Spirits-wise, just to continue with blends for the moment, we thought we’d reconsider the Cutty Sark blended Scotch whisky.

Cutty Sark began life in late March 1923. The partners of Berry Bros. & Rudd (BBR), internationally renowned wine and spirits merchants in London (still operating today from the same location and storefront since 1698), were eager to create a new brand to cash in on the growing international appeal of Scotch whisky. The firm was eager to create a whisky that was light and fresh and wouldn’t fatigue the palate or otherwise interfere with one’s meal and accompanying wines.

Francis Berry, one of the partners in the firm, had recently returned from a U.S. trip and so had contacts in place for distribution post-Prohibition. The plan was to grow the brand domestically and in Europe, and then hit the U.S. once it was commercially viable (or at least legal) to do so. As it happens, Cutty was smuggled in during Prohibition anyway, but by third parties — not by Berry Bros. & Rudd (at least so far as the public record shows).

Once the blend was decided upon, the firm solicited James McBey, a well-known Scottish artist, to discuss the branding and design for the new whisky. The market for blends was highly competitive at the time, but what was being produced were heavier, darker whiskies — so BBR’s new light blend was already promising to be a rather distinct brand. McBey suggested the name. The Cutty Sark was the name of what was then the fastest and most famous of all the Scottish-built clipper ships. Though the ship was launched in 1869, it was a relatively hot news item in 1923 as it was being returned to Great Britain after having been owned for some time by the Portuguese.

Adding to the Scottish provenance, the name of the ship was itself taken from the Robert Burns poem “Tam O’Shanter,” in which the term “cutty sark” — Scottish Gaelic for “short skirt” or “petticoat” — appears several times and nearly costs Tam his life (instead only his horse loses her tail). The brilliant, funny, exciting, cautionary tale ends thus:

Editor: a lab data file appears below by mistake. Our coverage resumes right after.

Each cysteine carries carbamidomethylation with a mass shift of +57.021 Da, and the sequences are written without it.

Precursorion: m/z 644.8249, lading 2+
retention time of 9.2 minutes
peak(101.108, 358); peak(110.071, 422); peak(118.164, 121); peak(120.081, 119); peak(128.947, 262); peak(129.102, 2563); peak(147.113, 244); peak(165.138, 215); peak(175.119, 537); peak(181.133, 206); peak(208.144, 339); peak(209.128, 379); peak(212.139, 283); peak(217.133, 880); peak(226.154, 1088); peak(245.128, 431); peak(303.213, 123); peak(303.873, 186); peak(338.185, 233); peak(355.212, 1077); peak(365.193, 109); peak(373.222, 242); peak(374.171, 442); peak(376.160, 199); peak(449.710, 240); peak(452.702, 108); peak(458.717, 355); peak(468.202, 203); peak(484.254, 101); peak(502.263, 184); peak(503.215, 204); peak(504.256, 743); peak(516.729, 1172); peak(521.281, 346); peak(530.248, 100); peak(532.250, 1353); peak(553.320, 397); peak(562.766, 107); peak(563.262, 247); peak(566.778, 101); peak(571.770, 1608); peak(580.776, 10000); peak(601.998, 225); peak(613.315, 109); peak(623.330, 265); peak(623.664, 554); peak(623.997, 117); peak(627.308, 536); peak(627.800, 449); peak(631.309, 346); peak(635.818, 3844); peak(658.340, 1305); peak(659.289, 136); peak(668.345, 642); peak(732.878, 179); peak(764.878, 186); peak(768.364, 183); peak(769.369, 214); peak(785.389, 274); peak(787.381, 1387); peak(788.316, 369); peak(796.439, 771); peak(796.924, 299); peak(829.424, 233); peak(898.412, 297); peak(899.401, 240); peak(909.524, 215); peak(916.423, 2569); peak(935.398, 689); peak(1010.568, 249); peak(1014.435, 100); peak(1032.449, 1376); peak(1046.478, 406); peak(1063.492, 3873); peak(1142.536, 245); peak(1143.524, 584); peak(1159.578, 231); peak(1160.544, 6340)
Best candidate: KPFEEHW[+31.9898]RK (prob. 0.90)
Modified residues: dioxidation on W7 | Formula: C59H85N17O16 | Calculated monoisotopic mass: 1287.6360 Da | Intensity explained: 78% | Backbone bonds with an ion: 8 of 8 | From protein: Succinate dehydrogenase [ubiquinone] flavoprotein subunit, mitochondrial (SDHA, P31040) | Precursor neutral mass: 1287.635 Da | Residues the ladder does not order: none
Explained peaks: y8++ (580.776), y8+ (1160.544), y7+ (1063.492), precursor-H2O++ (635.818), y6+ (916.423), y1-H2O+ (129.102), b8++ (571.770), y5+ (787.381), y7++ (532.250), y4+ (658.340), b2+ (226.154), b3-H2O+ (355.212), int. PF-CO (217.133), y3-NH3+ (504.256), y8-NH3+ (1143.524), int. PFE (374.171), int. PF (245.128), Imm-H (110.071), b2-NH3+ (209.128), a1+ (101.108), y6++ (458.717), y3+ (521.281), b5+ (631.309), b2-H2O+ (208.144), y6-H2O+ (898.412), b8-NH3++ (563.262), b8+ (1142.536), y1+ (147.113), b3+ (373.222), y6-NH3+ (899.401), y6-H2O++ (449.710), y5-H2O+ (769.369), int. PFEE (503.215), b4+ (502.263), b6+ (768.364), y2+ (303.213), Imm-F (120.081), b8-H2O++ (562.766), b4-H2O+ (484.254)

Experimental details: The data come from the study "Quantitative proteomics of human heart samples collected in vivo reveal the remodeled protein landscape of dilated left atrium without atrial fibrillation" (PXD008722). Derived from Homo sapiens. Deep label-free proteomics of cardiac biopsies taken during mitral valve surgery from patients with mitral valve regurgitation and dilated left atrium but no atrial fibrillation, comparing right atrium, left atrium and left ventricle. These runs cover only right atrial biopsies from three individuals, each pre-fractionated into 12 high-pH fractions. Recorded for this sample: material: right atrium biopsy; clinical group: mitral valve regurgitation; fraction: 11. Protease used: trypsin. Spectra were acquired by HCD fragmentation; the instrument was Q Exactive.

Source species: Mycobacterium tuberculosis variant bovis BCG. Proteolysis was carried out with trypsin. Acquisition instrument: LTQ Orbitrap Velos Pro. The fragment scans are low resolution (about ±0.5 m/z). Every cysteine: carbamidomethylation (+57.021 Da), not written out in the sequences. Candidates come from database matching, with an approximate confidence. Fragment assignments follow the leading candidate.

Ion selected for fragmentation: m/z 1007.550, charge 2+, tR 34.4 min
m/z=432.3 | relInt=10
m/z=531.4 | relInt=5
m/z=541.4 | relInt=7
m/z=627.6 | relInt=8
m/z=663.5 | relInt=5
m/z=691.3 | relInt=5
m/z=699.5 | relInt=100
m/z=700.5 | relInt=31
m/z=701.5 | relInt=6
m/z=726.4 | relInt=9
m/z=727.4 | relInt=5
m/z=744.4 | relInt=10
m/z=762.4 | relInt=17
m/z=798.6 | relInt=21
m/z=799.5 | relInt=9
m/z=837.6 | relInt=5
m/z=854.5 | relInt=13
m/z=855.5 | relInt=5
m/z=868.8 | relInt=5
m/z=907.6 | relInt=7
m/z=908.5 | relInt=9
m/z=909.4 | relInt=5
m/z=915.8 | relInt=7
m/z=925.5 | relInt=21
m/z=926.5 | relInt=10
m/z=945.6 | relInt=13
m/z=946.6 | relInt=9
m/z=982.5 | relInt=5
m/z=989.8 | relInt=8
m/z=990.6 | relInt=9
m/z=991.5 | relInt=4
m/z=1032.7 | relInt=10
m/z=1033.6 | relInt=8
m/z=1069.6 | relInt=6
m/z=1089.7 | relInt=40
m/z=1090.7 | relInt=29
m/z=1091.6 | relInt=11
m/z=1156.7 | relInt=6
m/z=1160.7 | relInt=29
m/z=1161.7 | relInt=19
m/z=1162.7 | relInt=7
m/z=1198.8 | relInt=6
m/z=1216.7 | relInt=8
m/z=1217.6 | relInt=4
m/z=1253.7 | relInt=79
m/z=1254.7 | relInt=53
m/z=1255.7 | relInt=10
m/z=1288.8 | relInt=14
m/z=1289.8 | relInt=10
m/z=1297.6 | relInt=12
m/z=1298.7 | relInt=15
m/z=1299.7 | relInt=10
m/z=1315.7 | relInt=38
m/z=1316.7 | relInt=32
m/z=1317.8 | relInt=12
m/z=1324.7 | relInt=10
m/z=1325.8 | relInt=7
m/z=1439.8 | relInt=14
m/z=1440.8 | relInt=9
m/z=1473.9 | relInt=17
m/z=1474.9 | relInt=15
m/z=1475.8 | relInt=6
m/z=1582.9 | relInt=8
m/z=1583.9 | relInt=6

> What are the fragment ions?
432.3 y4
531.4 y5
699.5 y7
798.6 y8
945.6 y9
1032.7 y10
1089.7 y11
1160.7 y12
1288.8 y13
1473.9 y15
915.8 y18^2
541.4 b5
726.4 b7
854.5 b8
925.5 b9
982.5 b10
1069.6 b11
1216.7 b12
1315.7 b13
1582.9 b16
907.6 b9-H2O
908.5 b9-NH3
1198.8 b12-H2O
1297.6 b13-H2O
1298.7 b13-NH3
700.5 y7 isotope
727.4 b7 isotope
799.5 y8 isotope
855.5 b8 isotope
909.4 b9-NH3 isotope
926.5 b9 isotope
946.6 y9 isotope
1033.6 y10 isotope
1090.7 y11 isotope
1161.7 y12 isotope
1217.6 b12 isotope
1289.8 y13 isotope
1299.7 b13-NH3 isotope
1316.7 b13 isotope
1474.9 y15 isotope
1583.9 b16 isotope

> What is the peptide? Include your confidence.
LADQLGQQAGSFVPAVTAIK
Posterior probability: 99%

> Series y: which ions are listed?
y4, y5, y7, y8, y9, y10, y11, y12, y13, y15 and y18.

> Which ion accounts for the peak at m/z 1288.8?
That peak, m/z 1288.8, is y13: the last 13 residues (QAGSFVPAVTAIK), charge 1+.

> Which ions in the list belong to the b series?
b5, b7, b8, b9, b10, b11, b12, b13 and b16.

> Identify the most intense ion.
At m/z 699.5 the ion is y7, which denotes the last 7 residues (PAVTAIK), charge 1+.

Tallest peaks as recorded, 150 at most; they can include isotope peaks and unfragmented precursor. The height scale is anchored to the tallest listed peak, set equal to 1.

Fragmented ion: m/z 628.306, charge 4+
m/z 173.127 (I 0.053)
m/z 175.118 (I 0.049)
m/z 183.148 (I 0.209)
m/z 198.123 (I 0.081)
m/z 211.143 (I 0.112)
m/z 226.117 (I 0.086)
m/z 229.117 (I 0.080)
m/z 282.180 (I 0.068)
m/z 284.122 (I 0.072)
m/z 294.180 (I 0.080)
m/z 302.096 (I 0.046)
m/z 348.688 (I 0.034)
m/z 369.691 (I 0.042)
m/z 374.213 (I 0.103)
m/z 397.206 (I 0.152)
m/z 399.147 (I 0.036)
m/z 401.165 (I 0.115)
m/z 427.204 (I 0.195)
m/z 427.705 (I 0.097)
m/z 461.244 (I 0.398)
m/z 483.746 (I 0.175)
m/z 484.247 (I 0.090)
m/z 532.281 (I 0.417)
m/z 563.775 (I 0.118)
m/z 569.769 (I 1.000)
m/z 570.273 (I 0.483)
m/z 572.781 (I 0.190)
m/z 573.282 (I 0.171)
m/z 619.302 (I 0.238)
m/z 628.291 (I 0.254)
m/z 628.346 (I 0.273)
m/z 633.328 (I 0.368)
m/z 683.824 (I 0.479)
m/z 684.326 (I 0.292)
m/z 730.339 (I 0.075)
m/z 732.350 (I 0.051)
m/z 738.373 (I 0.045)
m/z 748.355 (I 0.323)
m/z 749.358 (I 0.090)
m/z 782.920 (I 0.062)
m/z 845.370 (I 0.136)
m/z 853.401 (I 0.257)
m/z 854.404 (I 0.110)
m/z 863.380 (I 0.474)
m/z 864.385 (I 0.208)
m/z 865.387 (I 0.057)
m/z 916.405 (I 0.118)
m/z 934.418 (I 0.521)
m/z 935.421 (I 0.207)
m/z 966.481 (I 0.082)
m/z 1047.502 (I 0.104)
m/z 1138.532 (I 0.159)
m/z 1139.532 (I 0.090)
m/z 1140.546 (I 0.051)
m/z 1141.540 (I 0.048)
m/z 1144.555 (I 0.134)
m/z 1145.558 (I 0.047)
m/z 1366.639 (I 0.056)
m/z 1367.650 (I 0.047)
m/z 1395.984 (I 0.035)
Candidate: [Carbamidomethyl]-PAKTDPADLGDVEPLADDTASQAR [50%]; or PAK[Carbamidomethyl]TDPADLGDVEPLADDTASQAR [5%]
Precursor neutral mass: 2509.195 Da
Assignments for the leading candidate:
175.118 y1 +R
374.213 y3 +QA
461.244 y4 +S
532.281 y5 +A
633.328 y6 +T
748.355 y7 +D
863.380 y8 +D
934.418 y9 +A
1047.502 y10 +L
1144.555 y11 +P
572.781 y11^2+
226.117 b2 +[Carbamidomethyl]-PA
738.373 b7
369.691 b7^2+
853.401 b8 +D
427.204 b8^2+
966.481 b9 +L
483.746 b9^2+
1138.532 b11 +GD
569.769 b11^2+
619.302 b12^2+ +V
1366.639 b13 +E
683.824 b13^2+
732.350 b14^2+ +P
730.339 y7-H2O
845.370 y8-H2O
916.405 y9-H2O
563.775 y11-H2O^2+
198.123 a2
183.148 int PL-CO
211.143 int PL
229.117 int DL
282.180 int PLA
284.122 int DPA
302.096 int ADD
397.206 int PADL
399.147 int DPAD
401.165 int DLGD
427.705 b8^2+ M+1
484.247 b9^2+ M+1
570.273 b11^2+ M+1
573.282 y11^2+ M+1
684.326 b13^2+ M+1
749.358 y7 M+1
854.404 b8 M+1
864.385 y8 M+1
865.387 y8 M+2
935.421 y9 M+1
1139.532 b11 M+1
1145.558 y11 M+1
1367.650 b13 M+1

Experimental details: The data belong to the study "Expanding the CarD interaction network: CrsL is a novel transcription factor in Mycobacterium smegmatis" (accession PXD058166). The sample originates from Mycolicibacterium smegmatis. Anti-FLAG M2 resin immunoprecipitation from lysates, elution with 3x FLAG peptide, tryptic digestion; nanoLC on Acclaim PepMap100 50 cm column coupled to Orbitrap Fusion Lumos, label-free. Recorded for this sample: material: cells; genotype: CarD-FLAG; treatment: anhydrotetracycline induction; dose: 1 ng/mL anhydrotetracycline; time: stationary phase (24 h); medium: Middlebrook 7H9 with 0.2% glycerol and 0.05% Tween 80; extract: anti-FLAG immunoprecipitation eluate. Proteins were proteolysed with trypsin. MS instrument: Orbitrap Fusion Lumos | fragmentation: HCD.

No, wha this tale o’ truth shall read,

Ilk man and mother’s son take heed;

Whene’er to drink you are inclin’d,

Or cutty-sarks run in your mind,

Think! ye may buy joys o’er dear —

Remember Tam o’ Shanter’s mare.

Doesn’t get much more Scottish than that.

The brand became and remained a big seller, especially in the U.S. — though with the single malts boom of the 1980s, it began to falter a bit in both sales and critical prestige (though it remains a solid budget seller). In 2010 BBR sold the brand to the Glasgow-based Edrington Group PLC, and Edrington has spent time and money revitalizing the brand a bit, and extending the range of expressions. From its inception in 1923, Cutty Sark has been a blend largely of choice grain whiskies and the following six single malts: The Glenrothes, Highland Park, The Macallan, Tamdhu, Bunnahabhain and Glengoyne.

Cutty Sark Blended Scotch Whisky (40 percent abv; $18-20): With an unassuming appearance that calls to mind a light, delicate white wine rather than a Scotch whisky, this appealing, light whisky offers aromas of malt, oak, vanilla, celery, hay and custard, followed by similar, slightly sweet flavors of malt, canned fruit cocktail, hints of vanilla extract, some gentle spice and the teeniest, tiniest whisper of smoke. Taken straight, the finish is a tad vegetal, watery and hot — but just a little. With ice or water or soda the minor blemishes give way to a light, refreshing, mild Scotch whisky core. A lovely pre-meal or summer quaffer, especially for folks not yet into headier, heavier whiskies. In cocktails, think of Cutty as a mild Scotch backdrop to whatever else you’re mixing. Very enjoyable as well as affordable. L’Chaim!